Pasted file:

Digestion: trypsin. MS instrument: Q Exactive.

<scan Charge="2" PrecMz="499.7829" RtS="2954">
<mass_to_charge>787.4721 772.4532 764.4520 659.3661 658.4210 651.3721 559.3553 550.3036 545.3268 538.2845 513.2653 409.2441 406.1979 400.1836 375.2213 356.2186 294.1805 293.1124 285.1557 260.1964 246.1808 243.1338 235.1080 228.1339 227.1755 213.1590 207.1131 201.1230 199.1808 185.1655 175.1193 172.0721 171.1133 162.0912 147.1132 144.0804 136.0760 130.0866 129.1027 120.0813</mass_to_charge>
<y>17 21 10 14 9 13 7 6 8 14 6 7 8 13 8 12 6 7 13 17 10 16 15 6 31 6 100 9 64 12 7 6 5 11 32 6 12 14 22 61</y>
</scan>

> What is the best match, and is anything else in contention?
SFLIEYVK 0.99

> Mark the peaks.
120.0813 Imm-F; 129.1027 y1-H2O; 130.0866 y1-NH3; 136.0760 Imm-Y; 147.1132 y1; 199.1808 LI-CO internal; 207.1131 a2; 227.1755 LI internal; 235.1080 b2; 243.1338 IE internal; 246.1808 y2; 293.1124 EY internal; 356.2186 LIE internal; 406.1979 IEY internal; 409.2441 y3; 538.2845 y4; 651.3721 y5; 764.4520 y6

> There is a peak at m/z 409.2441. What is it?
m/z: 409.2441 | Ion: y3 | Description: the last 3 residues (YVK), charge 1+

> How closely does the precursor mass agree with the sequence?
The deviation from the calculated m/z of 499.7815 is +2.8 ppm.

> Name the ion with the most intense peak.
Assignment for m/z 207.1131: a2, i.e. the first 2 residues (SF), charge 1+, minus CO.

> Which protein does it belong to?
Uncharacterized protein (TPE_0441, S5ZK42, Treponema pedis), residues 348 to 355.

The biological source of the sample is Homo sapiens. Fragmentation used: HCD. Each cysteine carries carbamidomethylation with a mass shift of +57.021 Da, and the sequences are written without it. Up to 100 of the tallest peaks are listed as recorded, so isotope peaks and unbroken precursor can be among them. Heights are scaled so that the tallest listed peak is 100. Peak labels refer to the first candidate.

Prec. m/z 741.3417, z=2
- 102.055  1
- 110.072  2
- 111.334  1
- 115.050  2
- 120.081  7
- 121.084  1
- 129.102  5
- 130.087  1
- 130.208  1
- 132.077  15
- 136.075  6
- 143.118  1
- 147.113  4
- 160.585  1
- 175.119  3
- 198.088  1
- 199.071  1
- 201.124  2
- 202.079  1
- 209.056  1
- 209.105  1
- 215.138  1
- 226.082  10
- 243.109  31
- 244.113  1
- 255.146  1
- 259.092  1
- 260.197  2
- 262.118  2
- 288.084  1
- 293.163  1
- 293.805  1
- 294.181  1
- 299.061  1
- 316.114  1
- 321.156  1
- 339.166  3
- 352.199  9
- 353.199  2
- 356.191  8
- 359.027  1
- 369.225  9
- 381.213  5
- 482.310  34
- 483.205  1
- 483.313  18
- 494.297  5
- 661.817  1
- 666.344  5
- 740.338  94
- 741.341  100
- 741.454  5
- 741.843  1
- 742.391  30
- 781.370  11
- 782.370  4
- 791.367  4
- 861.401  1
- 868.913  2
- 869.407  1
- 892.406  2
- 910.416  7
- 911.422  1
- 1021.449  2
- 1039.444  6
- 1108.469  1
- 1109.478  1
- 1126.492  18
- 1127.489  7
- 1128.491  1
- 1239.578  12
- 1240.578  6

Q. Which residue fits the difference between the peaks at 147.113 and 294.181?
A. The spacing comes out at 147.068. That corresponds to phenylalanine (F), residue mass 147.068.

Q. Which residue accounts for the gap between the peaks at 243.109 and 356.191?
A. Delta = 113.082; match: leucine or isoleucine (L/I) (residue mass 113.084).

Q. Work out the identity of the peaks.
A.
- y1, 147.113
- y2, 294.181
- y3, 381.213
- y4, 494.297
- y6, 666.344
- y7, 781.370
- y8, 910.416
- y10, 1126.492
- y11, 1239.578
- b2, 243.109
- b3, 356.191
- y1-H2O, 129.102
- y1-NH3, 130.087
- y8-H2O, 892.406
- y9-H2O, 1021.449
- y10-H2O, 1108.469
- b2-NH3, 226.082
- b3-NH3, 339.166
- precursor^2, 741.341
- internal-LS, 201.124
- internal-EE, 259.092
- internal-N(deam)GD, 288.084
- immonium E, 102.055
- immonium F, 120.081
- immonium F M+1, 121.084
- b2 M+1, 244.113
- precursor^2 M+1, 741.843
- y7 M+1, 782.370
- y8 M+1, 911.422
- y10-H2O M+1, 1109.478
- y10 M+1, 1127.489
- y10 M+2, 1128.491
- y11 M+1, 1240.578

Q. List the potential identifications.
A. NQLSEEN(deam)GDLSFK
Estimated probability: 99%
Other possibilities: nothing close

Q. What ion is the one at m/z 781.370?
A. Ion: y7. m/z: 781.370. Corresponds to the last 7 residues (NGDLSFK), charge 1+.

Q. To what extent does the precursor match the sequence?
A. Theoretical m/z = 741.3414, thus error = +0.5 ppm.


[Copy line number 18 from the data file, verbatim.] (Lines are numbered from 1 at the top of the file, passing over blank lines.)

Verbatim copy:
The biological source of the sample is Homo sapiens. Fragmentation used: HCD. Each cysteine carries carbamidomethylation with a mass shift of +57.021 Da, and the sequences are written without it. Up to 100 of the tallest peaks are listed as recorded, so isotope peaks and unbroken precursor can be among them. Heights are scaled so that the tallest listed peak is 100. Peak labels refer to the first candidate.